A solid state imager 100, such as a radiation imager for detecting electromagnetic radiation such as x-rays or the like, comprises a plurality of pixels 110 (representative ones of which are illustrated in FIG. 1A) and a plurality of first address lines 140 and a plurality of second address lines 150 that are coupled to respective ones of pixels 110, as illustrated in FIG. 1. As described herein, first address lines 140 comprise scan lines in imager 100, and second address lines 150 comprise the data lines in imager 100; although the spacer devices of the present invention are described in the context of data address lines, the present invention is applicable in thin film imager or display device structures regardless of the address line nomenclature used or the specific electrical connections of such address lines.
Each pixel 110 comprises a respective photosensor 120 (typically a photodiode, as described herein) and a switching device 130, such as a thin film field effect transistor (FET) (also referred to as TFTs) or the like. In imager 100, scan address lines 140 are each coupled to a gate electrode 132 of FET 130; signals on these lines are used to cause the FET to become conductive or non-conductive. Data address lines 150 are each coupled to respective drain electrodes 134 of FETs 130; a source electrode 136 of each FET 130 is coupled to a bottom electrode 122 of the respective pixel photosensor 120. Typically source electrode 136 and bottom electrode 122 comprise one contiguous portion of conductive material. It is noted that, as FET 130 is used as a switching device, the designation of one electrode of FET as the source electrode and one electrode as the drain electrode does not imply any limitations on device operation or electrical performance.
Scan lines 140 and data lines 150 are disposed in the array along axes that are substantially perpendicular to one another so as to form a matrix arrangement. Scan lines 140 and data lines 150 are disposed at different layers in imager 100 such that data lines 150 overlie scan lines at each pixel in a crossover region 160. Imager 100 thus comprises a plurality of pixels 110 disposed in a pixel array 105 in which respective data lines 150 are coupled to photosensor pixels disposed along the respective data line and thereby define columns of pixels and respective scan lines 140 are coupled to photosensor pixels disposed along the respective scan line and thereby define rows of pixels.
Imager 100 comprises a substrate 107 (FIG. 2), comprising glass or the like, on which scan lines 140 (FIG. 1) are disposed. Scan address line 140 typically comprises a conductive material such as aluminum, titanium, molybdenum, or the like, and has a thickness in the range between about 0.1 μm and 0.5 μm. A gate dielectric layer 135 (FIG. 2) is disposed across the array so as to electrically insulate scan lines 140 and gate electrodes 132 (FIG. 1 ) from other array components. Gate dielectric layer 135 (FIG. 2) typically has a thickness in the range between about 0.3 μm and 0.5 μm and comprises an inorganic dielectric material such as silicon oxide, silicon nitride, or silicon oxy-nitride, but may alternatively comprise polyimide or similar polymer.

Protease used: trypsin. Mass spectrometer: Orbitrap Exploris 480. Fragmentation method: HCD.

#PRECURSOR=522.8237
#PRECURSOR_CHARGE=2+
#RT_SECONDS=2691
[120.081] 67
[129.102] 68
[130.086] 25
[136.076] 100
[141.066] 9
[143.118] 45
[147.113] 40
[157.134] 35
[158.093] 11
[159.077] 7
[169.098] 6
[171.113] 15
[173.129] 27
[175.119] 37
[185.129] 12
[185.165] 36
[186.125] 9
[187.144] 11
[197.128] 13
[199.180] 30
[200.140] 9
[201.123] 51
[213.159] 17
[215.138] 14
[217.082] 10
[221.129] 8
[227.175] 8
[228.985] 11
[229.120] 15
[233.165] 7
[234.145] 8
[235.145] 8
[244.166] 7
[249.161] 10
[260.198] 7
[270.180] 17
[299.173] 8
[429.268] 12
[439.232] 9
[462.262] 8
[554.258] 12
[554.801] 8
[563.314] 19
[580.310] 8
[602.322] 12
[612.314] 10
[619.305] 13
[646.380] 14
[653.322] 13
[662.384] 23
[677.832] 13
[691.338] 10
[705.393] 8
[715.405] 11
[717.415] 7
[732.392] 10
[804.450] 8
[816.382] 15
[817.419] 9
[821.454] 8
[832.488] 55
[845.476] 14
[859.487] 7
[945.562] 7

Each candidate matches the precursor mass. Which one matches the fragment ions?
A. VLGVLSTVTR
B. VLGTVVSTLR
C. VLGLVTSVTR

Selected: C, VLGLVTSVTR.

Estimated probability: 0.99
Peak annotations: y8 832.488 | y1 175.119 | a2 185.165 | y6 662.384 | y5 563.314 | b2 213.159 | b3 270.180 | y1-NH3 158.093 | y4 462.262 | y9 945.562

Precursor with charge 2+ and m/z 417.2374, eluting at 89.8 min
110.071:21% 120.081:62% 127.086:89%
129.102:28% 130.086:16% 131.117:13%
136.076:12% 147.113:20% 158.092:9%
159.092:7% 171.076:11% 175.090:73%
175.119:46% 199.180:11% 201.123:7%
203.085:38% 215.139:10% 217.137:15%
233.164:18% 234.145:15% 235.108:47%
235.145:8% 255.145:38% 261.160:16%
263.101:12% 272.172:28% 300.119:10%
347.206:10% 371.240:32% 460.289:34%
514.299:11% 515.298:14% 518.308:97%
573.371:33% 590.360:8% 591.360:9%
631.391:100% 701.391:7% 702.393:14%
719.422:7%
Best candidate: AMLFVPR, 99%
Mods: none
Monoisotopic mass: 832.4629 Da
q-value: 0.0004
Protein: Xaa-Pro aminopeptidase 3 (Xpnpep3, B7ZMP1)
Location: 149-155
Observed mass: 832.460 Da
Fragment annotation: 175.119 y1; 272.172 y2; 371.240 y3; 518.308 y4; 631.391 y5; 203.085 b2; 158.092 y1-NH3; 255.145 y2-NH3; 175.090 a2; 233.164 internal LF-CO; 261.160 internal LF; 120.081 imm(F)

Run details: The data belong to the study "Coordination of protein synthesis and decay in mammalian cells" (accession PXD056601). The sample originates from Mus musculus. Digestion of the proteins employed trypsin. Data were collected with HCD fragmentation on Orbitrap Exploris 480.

In the imager fabrication process, after deposition of gate dielectric layer 135, a FET semiconductive material layer 137 (e.g., substantially intrinsic amorphous silicon and doped semiconductive material such as n+ doped silicon) (for ease of illustration, shown as one layer in FIG. 2) are deposited over gate dielectric layer 135 and then patterned in order to form the channel region (not shown in FIG. 2) of FET 130. As used herein, "patterned" and the like refers to photolithographic techniques or the like for obtaining a desired pattern of material disposed on the array. Such techniques include patterning of one specific layer of material in the array, or alternatively patterning more than one underlying layer in one process. The semiconductive material typically has a thickness in the range between about 0.05 μm and 0.5 μm. In one embodiment of imager 100, portions of the semiconductive and doped semiconductive materials 137 may remain disposed over gate dielectric layer 135 in regions of the array such as where conductive material is deposited to form data address lines 150, FET 130 source and drain electrodes, photodiode bottom contact electrode 122. In another embodiment of imager 100, the patterning process to form FET 130 results in removal of the semiconductive and doped semiconductive materials from the region of the imager shown in cross section in FIG. 2 (not illustrated). The present invention as described below is equally applicable to either embodiment.
After the semiconductive material has been deposited and patterned, fabrication of the imager continues with the deposition and patterning of a source-drain metal layer which is patterned to form source and drain electrodes 136, 134, data lines 150, and typically photosensor bottom contact electrode 122 (FIG. 1 ). Data address lines 150 typically comprise a conductive material such as molybdenum, chromium, or the like, and have a thickness in the range of about 0.5 μm to about 1 μm. Patterning of the metal to form data lines is commonly done in a wet etching process, which process produces steep sidewall segments 152 that are substantially vertical. As used herein, "substantially vertical" and the like refers to sidewall segments that have a slope within about 30° of vertical with respect to the underlying material on which the data line is deposited. A FET passivation layer 139 is then deposited over the array and patterned such that it is removed from upper portions of photodiode bottom electrode 122, but remains disposed over data address lines 150 and FETs 130.